Because the Canaries were formed by volcanic activity in situ, they were never attached to any mainland, so there are no native mammals, and no snakes on La Gomera. Goats roam free, and rodents, of course, have hitched rides here on ships, but when it comes to indigenous fauna you’re looking at Laurel Pigeons (endemic in the Canary Islands) and the ubiquitous Canarian Chaffinch.
Compared to the lush northern sector, the southern half of the island is scorched and barren – well in mid-summer it is anyway. I’m told the tabaiba plant, a kind of rooty structure resembling a cast of the human lung, sprouts green leaves, which add life to the rocky slopes in spring. In July however, they appear as sun-bleached skeletal forms.
On the western side of La Gomera is an area that appears to straddle the north-south divide, and it’s here we go hiking on one of the hottest days of the trip. We’re high above the Valle Gran Rey – the name of both an enormous valley, and the coastal town at its foot – on one of those towering ridges I’d been longing to traverse. It’s a wonderful blend of sandy-coloured rock and dust, broken by the occasional lone palm or tabaiba bush, and every now and then, an incongruous group of deciduous trees, defying the arid conditions around them.
The hike starts when we leave the road near the town of Arure to join a section of the GR132 – one of the Grand Randonée routes popular all across Europe, which circumnavigates the entire island. My guide Juan Carlos tells me it’s rare this route to be completed in full these days, due to climate change. The winters are less cool year-on-year, and the need to carry up to 10 litres of water per day (there are few refill points in places) is making the route increasingly difficult.
Today, we only have to make it as far as the sea, a fact I’m hugely grateful for, as the sun is merciless. After a couple of kilometres, the way narrows and the ridge sharpens, and we get a close-up look at the geology of La Gomera. There are several places where the land looks like it was built by giants; regular-shaped rocks are piled up in discernible patterns, and in some places straight, flat walls jut out of the ground.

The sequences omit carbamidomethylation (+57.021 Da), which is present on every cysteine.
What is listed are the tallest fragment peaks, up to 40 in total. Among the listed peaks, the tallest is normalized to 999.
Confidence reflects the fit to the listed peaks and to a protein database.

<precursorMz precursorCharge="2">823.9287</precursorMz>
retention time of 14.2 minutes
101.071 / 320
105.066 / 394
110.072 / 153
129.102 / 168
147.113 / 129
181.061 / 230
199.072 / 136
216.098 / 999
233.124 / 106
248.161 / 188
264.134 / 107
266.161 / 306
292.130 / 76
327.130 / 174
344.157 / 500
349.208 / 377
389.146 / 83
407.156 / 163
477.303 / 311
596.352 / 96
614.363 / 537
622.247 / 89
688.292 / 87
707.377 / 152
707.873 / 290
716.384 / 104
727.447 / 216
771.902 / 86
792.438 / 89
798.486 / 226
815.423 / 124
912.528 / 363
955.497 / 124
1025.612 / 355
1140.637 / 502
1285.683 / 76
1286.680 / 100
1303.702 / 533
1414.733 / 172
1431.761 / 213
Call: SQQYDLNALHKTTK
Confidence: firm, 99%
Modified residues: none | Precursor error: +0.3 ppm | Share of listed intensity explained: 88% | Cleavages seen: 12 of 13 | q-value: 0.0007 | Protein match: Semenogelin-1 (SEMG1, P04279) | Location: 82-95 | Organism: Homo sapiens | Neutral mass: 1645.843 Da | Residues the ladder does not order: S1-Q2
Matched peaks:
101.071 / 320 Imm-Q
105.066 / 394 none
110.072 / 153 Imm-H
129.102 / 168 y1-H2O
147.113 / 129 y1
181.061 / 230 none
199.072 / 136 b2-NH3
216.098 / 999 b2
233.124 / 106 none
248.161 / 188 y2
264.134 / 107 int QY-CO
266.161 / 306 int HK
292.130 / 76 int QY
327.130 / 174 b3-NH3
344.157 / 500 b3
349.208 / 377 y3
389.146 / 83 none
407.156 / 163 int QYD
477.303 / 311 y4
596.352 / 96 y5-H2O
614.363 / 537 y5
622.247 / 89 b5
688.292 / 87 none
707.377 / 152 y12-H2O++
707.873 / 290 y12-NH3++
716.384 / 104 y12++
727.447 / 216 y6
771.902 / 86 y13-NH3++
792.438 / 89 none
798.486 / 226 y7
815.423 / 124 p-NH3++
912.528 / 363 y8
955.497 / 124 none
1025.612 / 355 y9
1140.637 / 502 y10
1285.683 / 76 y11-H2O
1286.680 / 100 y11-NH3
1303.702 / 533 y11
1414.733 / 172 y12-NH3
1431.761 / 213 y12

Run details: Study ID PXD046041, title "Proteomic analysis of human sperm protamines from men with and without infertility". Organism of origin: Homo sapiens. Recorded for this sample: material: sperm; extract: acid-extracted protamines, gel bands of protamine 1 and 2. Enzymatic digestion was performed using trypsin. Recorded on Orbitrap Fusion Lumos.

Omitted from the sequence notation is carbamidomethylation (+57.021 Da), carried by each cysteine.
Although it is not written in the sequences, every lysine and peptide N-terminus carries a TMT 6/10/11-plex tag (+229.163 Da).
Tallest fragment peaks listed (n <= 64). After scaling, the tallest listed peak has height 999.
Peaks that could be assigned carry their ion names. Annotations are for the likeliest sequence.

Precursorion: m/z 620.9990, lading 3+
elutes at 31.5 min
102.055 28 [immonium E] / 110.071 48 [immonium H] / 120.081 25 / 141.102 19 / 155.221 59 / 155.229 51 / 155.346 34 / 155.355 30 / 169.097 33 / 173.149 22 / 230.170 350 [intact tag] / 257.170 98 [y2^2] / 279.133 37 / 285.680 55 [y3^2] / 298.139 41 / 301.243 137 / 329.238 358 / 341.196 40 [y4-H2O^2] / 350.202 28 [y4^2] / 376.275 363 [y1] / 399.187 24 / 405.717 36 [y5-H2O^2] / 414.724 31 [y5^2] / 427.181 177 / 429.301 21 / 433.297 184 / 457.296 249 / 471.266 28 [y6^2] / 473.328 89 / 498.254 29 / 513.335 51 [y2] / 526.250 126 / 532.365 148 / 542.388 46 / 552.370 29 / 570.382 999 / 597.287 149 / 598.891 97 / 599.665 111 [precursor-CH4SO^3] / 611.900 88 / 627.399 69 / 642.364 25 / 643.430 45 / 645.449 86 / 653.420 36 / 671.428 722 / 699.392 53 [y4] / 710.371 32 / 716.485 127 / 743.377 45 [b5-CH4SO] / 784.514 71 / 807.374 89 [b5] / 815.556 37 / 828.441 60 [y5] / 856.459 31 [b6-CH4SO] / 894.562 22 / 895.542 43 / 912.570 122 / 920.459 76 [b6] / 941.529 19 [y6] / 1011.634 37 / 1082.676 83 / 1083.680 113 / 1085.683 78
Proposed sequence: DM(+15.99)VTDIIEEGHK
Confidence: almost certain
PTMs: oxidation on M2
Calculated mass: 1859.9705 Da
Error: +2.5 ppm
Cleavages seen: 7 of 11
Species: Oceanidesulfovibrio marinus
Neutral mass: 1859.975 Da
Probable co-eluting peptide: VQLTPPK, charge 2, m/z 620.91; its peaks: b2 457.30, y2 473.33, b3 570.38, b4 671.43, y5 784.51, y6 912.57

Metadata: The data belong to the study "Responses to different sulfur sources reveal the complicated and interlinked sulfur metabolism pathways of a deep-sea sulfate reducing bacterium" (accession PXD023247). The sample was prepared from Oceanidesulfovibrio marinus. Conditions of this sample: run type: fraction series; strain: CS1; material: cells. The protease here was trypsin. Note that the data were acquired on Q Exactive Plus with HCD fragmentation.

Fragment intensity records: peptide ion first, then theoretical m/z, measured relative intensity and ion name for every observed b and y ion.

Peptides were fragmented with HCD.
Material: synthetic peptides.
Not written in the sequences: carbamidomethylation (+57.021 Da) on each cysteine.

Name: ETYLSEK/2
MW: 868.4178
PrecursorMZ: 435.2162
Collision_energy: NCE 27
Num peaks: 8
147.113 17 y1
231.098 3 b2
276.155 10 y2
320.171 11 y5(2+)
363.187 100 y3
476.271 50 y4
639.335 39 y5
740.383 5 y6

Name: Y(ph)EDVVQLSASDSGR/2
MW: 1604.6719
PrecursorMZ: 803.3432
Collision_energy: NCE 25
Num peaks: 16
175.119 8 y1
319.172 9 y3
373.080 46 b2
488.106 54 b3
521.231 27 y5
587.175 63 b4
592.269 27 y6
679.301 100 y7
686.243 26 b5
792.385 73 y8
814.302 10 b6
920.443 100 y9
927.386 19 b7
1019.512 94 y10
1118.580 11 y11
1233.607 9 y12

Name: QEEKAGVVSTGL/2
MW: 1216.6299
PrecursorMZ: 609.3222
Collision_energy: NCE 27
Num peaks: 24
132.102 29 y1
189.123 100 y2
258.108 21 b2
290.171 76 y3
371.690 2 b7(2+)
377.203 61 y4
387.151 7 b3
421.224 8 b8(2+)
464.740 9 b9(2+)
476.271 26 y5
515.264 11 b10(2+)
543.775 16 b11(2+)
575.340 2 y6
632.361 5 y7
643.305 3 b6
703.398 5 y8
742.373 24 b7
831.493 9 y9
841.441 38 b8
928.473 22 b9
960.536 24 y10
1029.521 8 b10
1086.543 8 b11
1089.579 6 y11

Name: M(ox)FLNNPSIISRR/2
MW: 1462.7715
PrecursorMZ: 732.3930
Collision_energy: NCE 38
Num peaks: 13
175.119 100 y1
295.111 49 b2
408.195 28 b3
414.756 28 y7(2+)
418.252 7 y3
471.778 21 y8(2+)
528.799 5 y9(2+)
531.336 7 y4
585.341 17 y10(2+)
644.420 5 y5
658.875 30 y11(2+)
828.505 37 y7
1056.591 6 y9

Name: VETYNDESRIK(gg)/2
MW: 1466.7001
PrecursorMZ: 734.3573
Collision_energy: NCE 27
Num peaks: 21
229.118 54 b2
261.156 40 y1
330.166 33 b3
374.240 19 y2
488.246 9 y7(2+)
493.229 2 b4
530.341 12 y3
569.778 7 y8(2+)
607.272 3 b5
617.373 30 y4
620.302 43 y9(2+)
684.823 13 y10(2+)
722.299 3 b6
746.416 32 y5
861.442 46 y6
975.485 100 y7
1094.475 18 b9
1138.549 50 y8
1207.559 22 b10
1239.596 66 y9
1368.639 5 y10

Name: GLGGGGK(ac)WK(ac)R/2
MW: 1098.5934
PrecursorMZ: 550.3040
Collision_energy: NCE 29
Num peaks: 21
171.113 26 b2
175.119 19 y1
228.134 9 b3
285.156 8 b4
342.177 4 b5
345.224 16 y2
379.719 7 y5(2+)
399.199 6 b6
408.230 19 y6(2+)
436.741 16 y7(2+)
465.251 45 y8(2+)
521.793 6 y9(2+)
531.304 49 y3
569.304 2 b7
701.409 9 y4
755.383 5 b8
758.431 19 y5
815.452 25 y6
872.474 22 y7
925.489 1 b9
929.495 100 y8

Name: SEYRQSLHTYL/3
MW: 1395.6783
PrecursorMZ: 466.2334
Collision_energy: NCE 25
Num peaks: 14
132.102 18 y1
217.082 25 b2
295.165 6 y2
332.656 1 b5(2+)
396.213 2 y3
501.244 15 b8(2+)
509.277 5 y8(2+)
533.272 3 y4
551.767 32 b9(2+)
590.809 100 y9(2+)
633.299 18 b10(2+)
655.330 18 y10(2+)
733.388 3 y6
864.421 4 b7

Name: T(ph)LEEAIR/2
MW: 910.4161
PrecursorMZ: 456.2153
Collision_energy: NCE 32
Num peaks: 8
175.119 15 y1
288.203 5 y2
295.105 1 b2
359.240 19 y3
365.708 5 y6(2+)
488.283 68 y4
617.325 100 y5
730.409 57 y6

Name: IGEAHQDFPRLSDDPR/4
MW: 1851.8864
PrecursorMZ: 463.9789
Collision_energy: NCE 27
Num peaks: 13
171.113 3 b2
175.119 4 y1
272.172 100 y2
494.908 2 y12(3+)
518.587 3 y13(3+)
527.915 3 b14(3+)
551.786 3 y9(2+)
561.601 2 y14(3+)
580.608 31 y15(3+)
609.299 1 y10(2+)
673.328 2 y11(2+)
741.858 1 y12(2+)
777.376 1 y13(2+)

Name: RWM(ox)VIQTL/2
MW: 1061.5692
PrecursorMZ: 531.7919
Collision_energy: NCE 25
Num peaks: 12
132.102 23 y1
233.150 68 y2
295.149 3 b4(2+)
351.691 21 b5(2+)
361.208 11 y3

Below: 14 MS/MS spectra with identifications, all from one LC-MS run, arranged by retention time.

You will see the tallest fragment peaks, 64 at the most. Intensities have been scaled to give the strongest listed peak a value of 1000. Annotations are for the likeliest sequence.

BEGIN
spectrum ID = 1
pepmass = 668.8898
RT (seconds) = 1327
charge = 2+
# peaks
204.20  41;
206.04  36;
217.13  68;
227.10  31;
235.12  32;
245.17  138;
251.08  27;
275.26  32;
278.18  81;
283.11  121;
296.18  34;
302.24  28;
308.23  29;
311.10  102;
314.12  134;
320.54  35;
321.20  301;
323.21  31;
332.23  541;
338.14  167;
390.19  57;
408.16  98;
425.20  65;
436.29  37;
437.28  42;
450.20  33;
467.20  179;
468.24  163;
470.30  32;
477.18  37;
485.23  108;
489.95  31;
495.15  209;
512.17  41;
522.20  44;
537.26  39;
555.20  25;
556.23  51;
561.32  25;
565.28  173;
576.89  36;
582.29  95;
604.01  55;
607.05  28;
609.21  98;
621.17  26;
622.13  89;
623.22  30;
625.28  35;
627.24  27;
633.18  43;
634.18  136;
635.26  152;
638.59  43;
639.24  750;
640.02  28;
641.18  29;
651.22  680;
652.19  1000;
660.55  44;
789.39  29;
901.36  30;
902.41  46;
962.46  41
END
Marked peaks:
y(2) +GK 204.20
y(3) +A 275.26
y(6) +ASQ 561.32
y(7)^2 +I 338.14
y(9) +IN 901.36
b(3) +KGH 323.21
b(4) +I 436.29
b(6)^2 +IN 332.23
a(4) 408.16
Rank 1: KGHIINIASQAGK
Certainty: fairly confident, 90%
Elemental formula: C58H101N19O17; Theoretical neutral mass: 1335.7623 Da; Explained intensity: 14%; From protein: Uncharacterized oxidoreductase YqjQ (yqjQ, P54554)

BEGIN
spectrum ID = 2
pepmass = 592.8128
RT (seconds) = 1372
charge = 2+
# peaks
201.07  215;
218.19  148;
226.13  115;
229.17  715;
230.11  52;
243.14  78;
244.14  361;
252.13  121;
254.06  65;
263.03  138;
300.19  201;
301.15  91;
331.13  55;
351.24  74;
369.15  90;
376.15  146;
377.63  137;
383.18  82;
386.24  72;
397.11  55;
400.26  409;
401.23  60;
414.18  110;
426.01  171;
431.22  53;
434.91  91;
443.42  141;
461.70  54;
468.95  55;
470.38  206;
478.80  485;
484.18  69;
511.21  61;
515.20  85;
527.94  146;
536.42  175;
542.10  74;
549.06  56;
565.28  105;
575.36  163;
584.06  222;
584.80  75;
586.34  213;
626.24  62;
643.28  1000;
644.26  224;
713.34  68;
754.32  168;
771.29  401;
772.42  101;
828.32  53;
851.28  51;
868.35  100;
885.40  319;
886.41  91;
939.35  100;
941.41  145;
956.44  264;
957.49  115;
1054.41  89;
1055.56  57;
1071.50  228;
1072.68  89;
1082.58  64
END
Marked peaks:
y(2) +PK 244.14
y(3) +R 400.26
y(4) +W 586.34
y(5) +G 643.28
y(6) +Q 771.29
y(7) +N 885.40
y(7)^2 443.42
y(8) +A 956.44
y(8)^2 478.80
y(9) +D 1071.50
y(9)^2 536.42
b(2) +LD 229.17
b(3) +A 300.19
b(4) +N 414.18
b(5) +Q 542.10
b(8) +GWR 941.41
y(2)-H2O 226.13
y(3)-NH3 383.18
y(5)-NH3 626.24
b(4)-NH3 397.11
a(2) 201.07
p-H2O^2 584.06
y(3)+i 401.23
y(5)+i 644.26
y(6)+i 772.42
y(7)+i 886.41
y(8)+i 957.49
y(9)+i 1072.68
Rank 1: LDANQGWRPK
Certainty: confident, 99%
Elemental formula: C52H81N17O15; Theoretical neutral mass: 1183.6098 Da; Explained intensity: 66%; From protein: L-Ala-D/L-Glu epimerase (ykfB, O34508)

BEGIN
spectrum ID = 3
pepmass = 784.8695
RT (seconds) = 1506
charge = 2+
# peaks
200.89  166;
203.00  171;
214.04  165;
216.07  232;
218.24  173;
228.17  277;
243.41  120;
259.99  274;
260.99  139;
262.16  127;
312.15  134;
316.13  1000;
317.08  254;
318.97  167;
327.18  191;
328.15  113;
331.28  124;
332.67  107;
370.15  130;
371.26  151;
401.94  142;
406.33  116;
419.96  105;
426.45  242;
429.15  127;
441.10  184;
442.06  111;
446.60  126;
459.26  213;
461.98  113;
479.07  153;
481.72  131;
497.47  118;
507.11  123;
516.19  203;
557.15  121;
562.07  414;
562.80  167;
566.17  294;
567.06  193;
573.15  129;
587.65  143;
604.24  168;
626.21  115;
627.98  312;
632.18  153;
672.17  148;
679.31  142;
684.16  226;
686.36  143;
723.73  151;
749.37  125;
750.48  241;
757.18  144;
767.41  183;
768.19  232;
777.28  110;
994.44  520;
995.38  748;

The steep top of the ridgeline shades us for a time, until we reach a great expanse of empty land, which slopes down gently towards the cliffs. It looks bizarrely like a prarie, except that you’re hundreds of metres above the Atlantic Ocean. Beyond are the sea cliffs; plunging 600 metres downwards to Valle Gran Rey.
The town itself is bursting with character, with colourful street art, hippy boutiques and some lovely beachfront bars and restaurants. We start our hike late in the day to avoid the worst of the sun, but it turns out there’s another advantage too - when we arrive, it’s just in time for cocktail hour.
The western aspect of Valle Gran Rey makes it the perfect place for a late-finish. Cool cocktails, tuna caught that very day, and the fading light of the setting sun. La Gomera may be wild, but it’s wonderfully civilised too.
Health & safety:
In the summer months, the sun and heat are the main threat to health and safety; take normal hot-weather precautions.
What to pack:
Clothing for a summer holiday, plus a couple of extra layers for travelling into the hills and a waterproof jacket; the laurisilva is technically rainforest! Walking boots or approach shoes are advised - just make sure they’re waterproof and breathable
I stayed at the Parador de la Gomera in the capital, San Sebastian. Accommodation choices are very limited in comparison to the other Canary Islands, but the Parador is superb - bursting with charm. Its location, high above the harbour - takes some beating too. Highly recommended.
Flights from the UK to Tenerife are easy to find, but the onward journey is less obvious. I flew to the tiny La Gomera airport, but the ferry from Los Cristianos (Tenerife) is just as quick, substantially cheaper, and better for your carbon footprint.
There are busses, or you could rent a car. The island is only 25km across but the drive from east to west takes well over an hour due to the windy roads.
Food and drink:
Naturally, seafood is big in La Gomera, and tuna is a specialty. The best place I ate was in the hotel Parador de la Gomera in San Sebastian: 30 centimetre-long octopus tentacles, plus the incredible Cabrito – young goat roasted slowly with aromatic herbs.
Dan Wildey is a contributing photographer for Active Traveller. Follow him @wildeymedia